You may or may not know that I am involved in promoting gigs. Some pals and I do a job of booking acts to play the Harbour Arts Centre in Irvine, a tiny 100-seater venue that is, humbly, the greatest wee venue in the country. We do this unpaid. We’re volunteers and do it all for the love of bringing music to our town. When we were younger we had the Magnum Leisure Centre. Any band you care to mention played there (Thin Lizzy, The Jam, Chuck Berry, The Smiths, The Clash, Madness….) and we grew up thinking that every teenager in every town had this sort of stuff on their doorstep. For the more clued-in Irvinite, it was quite normal to go to the skating or the swimming and then negotiate the labyrinth of tunnels and squeaky leisure centre corridors within the Magnum in order to sneak into that week’s gig; UB40, perhaps. Or The Human League. Maybe even Spandau Ballet. That smell of Charlie Classique and chlorine – a potent combination.
Magnum gigs eventually spilled outside onto the bit of ‘beach’ next to it. The Radio One Roadshow was a regular attraction. Oasis famously played two spectacular shows one summer weekend in 1995 just as they were about to go stratospheric. The following year saw Bjork, Supergrass, Julian Cope and a raft of others roll into our town and entertain the locals and out of towners who’d packed the trains from Glasgow for the half hour journey to the Ayrshrie coast. Big touring bands turning up in Irvine were as regular as Bruno Brookes’ weekly chart countdown…until Willie Freckleton, the fella who booked all the bands, retired and died and the council left his position unfilled. There’s just no place for culture if there’s a saving to be had.
So we volunteers put on a one-off show. Called Freckfest in Willie’s honour, held in that self-same Magnum and headlined by The Magic Numbers, it led to the council asking if we’d like to programme events once a month in the town’s tiny arts centre. Almost ten years later, here we are, bringing all manner of ‘names’ back to Irvine; Glasvegas… Glenn Tilbrook… Nik Kershaw… BMX Bandits… Alan McGee… all have performed on the wee area we quaintly refer to as ‘the stage’… and all have loved every minute of performing in such a unique space.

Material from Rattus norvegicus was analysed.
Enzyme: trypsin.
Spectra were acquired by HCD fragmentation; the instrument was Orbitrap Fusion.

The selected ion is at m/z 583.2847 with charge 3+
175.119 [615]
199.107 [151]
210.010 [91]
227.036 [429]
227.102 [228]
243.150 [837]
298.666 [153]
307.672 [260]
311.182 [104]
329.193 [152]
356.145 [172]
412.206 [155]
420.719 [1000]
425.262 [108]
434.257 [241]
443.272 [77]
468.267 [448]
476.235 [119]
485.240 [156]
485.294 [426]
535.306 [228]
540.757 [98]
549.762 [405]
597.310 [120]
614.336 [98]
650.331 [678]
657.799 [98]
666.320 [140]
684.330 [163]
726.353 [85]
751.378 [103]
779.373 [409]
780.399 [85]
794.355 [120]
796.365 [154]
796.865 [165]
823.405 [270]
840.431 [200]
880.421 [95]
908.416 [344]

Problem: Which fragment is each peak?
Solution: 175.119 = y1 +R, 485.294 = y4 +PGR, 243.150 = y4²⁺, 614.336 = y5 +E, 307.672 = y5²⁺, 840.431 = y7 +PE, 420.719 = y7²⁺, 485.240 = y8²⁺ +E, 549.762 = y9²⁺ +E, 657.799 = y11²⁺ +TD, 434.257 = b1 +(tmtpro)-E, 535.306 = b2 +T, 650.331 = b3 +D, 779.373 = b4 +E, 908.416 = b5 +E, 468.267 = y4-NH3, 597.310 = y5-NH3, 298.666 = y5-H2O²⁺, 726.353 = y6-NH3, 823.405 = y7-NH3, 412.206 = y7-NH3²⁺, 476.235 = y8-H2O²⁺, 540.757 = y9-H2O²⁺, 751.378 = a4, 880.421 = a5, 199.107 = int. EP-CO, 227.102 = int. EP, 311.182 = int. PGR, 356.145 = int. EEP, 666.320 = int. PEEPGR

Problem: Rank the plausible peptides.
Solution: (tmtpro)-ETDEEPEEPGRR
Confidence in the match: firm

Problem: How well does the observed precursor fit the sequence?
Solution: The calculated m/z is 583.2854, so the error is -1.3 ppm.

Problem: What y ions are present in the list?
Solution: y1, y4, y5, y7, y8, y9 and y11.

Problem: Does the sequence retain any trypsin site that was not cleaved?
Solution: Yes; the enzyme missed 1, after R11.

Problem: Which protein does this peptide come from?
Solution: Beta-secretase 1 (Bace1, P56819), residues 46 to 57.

Saturday night was a particularly lofty peak in the proceedings. We’d booked Gerry Love, the mild mannered and unassuming ex-bass player with Teenage Fanclub, the best third of a prolific songwriting team, the curator of some of the finest songs written in the last 30 years. Since leaving TFC he’s played at most a handful of shows but, with recording sessions imminent, he was keen to grind the gears into action, and coming through on a promise made to us almost four years ago, he arrived ready for action, a hastily assembled four piece band by his side.
One of the absolute pleasures of putting on gigs is that I am afforded the chance to sit in at soundchecks. Ordinarily pretty dull affairs – ‘Can I have less vocal in my monitor? Can I hear more guitar in mine? A bit more reverb on the snare, thanks...’ – Gerry’s followed a similar pattern, until we got chatting about effects pedals (I know, I know) and he absent-mindedly played the twanging intro to Sparky’s Dream while we talked. As I tried not to make it obvious I was picking my giddy jaw back off the floor, he and his band then fell into a lopsided run through of Bandwagonesque‘s December, its two chord arpeggiated riff triggering 30-year-old Proustian rushes of joy. Slightly under-rehearsed, they debated the length of the ending, flute solos ‘n all, before turning and asking me what I thought. “Stretch it out all the way to January,” I suggested, much to the amusement of the band. My finest moment.